Delicate but deadly viruses exquisitely recreated out of blown glass
A stunning collection of blown glass figurines exquisitely capturing some of the most deadly viruses and bacteria known to man have been made so perfectly that some say they’re too frightening to go near.
Seen blown up to one-million times their original size, these crystal-clear, some almost wriggling replicas of HIV, E Coli and Malaria to name just a few show the haunting diseases rarely seen in such beautiful form.
Titled Glass Microbiology, the art work is the product of U.K. artist Luke Jerram who dreamed up the collection with the intent not to entirely frighten spectators but more of send a message of the virus’ global impact.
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‘The reaction to the work really has been quite amazing,’ Jerram told the BBC. ‘They’re obviously incredibly beautiful so people are automatically attracted to things of beauty but when they realize actually what they are there’s that element of sort of repulsion.
‘Some people feel as though they might get infected if they touch them, which is quite nice,’ he added with a smile.
Jerram worked closely with virologist Andrew Davidson of the University of Bristol to ensure each model was mastered to the closest details known to scientists.
Once sketched out, the images were sent to professional glassblowers Kim George, Brian George and Norman Veitch for their elaborate creation.
Appearing so realistic, down to the lack of color due to their microscopic size’s relation to light, photographs of the finished products have appeared in science text books and journals.
Despite this, some features may not be perfectly exact, as Jerram notes.
‘We have to piece together our understanding by comparing grainy electron microscope images with abstract chemical models and existing diagrams,’ he told the Smithsonian Magazine.
Also in some places he admits the models may be intentionally slightly different. Such is the case of his H1N1 virus model which appears spikier simply to add to the finished product’s durability, not for presentation’s sake.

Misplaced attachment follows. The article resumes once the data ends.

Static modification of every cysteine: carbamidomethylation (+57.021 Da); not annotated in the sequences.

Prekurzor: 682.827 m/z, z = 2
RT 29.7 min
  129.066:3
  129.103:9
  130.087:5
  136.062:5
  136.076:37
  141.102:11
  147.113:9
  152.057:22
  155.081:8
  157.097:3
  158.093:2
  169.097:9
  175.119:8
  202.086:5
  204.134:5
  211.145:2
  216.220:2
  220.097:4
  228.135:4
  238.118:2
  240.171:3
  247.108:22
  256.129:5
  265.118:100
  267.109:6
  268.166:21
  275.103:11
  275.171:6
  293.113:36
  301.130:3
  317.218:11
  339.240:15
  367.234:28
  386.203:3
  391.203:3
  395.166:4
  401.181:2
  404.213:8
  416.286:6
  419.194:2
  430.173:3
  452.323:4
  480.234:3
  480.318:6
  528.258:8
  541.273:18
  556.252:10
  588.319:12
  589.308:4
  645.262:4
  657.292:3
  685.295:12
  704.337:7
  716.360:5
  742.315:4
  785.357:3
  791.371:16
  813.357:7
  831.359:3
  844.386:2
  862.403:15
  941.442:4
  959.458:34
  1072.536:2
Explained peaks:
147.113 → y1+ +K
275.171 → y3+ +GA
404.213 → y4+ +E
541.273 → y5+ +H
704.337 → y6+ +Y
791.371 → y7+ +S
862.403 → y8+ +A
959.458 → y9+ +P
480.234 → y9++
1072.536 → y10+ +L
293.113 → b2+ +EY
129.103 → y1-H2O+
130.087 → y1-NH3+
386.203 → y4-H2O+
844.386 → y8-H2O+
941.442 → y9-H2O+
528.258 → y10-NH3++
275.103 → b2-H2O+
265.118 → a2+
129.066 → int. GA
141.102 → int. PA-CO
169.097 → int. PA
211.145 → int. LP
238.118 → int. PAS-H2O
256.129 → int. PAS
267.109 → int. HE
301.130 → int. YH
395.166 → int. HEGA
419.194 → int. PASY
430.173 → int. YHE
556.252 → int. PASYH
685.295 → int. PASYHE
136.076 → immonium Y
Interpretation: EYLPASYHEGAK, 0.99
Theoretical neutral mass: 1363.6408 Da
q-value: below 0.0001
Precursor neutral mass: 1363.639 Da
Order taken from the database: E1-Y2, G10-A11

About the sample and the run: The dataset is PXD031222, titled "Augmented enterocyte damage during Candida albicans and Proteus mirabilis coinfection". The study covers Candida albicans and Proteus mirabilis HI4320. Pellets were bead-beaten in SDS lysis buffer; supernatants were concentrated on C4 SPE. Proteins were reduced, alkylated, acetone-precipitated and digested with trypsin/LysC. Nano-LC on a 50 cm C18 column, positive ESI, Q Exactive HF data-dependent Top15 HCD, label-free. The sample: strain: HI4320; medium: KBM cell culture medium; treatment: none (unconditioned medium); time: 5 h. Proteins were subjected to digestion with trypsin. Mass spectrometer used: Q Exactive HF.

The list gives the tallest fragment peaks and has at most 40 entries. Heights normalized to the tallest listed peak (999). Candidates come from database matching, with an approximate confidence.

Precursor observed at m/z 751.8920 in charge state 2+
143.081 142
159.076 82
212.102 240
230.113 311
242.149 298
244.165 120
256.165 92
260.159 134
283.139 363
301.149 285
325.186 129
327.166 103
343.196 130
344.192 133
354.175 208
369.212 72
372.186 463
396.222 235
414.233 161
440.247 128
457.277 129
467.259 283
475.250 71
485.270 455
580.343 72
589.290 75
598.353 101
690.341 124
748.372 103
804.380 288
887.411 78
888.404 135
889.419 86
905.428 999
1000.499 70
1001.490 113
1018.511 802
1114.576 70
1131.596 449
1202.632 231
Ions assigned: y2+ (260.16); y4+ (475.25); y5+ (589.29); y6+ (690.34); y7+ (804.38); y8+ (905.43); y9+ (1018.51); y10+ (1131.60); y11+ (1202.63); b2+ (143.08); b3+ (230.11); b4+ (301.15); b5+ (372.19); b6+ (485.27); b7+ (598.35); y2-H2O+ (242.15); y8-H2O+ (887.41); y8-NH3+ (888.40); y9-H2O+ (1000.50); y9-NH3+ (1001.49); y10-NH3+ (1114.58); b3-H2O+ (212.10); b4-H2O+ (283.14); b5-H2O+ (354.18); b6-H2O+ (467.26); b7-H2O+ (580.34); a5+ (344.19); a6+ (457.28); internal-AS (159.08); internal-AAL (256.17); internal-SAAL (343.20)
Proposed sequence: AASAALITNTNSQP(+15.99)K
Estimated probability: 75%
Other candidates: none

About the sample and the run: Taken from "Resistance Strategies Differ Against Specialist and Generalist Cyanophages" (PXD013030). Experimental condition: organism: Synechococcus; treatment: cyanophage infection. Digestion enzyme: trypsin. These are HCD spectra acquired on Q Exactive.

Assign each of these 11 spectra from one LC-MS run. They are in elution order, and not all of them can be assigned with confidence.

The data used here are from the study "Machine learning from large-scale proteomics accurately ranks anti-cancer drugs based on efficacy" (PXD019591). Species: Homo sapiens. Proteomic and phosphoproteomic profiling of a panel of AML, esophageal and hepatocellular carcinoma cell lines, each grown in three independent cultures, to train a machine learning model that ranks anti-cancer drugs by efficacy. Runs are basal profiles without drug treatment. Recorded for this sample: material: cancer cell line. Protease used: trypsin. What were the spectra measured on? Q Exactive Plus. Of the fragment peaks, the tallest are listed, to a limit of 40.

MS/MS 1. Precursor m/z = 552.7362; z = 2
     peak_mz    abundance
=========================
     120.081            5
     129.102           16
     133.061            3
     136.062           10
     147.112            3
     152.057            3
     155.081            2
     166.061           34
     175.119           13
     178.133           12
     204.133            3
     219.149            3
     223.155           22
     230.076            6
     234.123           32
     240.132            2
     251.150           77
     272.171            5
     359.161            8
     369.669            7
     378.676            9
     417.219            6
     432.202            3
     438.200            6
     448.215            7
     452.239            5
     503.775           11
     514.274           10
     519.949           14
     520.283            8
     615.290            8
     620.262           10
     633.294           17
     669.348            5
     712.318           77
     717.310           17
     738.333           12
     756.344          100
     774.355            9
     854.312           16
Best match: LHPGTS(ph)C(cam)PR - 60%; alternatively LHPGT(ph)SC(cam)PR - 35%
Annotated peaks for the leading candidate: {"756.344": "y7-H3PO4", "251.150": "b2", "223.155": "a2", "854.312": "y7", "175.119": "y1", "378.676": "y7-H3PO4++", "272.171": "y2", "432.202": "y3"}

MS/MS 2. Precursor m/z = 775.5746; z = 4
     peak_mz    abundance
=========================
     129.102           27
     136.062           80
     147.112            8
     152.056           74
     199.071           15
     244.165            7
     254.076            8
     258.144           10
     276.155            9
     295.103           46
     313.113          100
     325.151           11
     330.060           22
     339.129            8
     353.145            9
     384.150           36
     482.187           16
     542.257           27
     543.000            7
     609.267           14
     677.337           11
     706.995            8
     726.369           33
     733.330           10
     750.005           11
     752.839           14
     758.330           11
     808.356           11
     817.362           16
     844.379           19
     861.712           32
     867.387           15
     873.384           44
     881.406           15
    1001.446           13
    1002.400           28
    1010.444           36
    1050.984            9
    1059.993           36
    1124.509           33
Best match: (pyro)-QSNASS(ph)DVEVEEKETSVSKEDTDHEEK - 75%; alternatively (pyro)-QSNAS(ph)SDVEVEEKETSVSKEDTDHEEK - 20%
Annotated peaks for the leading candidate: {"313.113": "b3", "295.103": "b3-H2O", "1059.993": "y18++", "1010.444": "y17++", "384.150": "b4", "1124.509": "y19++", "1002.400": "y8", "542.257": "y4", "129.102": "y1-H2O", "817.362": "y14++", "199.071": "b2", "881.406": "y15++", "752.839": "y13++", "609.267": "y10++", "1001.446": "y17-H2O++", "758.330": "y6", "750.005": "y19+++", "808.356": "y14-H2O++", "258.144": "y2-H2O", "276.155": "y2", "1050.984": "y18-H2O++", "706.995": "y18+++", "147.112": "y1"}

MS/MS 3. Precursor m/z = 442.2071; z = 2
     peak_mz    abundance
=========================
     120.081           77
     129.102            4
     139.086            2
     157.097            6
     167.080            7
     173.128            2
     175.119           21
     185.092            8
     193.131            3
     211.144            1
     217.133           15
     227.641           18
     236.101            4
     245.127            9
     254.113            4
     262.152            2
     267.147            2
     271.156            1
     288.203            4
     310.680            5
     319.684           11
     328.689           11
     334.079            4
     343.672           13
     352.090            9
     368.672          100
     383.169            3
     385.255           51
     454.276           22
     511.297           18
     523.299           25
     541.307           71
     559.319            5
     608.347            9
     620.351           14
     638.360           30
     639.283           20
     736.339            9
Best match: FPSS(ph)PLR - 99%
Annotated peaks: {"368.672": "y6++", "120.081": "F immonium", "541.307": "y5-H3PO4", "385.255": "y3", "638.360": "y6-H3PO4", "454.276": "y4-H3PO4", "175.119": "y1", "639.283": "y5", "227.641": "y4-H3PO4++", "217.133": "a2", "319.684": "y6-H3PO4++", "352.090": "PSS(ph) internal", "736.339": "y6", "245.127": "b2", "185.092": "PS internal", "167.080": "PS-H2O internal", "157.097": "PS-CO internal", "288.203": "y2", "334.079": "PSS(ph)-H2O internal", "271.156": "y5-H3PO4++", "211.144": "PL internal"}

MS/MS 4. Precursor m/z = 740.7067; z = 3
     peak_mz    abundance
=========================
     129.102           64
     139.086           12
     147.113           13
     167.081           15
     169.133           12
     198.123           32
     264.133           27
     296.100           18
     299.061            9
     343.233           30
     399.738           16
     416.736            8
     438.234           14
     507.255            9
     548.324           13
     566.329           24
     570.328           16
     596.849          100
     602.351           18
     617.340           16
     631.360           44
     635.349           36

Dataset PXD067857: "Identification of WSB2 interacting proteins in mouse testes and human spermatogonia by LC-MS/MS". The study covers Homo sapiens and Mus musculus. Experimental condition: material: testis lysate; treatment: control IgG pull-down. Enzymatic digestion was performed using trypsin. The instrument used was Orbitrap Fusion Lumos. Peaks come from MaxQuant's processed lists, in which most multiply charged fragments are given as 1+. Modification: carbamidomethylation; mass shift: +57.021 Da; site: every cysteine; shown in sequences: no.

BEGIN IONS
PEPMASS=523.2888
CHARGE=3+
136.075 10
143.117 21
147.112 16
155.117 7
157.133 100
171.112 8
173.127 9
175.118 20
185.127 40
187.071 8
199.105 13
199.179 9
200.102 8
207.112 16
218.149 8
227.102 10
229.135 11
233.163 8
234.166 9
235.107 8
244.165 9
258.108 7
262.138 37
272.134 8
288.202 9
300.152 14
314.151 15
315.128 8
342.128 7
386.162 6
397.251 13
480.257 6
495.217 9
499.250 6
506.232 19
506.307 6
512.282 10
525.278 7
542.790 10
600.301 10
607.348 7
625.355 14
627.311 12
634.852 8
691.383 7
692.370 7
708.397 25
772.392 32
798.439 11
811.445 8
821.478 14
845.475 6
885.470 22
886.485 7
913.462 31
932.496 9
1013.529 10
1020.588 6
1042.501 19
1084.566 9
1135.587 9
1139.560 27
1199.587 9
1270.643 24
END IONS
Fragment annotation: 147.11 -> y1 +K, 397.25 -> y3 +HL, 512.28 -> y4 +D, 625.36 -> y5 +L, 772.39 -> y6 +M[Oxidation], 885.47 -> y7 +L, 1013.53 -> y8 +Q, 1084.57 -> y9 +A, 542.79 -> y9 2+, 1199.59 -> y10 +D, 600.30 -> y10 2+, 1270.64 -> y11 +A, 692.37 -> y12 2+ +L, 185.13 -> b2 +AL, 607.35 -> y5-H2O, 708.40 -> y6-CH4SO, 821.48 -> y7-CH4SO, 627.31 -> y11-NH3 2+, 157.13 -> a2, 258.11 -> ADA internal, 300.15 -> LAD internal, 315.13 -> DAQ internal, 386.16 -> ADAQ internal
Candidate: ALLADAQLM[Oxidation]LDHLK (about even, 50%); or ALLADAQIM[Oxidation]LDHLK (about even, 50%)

Over time with scientists’ improvements with technology and their understanding, he realizes he’ll have to make slight changes to them, but that doesn’t appear to be of worry, only exciting advancement.
Taking the smallpox disease for example, work on that replica has had to be placed on hold after one Florida scientist’s recent theory that it’s a bit different than others think.
‘He has published papers that show a very different understanding of the internal structure. I now need to consider whether to create a new model or wait until his model has become more widely accepted by the scientific community,’ Jerram said.
Among Jerram’s loudest praise for his work, and perhaps most interestingly, he reveals thanks from those directly suffering from the viruses he beautifully recreates.
‘I’ve also had emails from people suffering from HIV who have said that by looking at the art work you’ve made it’s given me an appreciation of the viruses that are actually inside my body,’ he said.
As one shared email on his website reads: ‘Your sculpture, even as a photo, has made HIV much more real for me than any photo or illustration I’ve ever seen. It’s a very odd feeling seeing my enemy, and the eventual likely cause of my death, and finding it so beautiful.’
His work has been added to New York’s Metropolitan Museum of Art’s permanent collection and is also now appearing in New York’s Museum of Art and Design through April 7th as well as in Maryland’s Strathmore Fine Art in Bethesda from February 16 to April 13.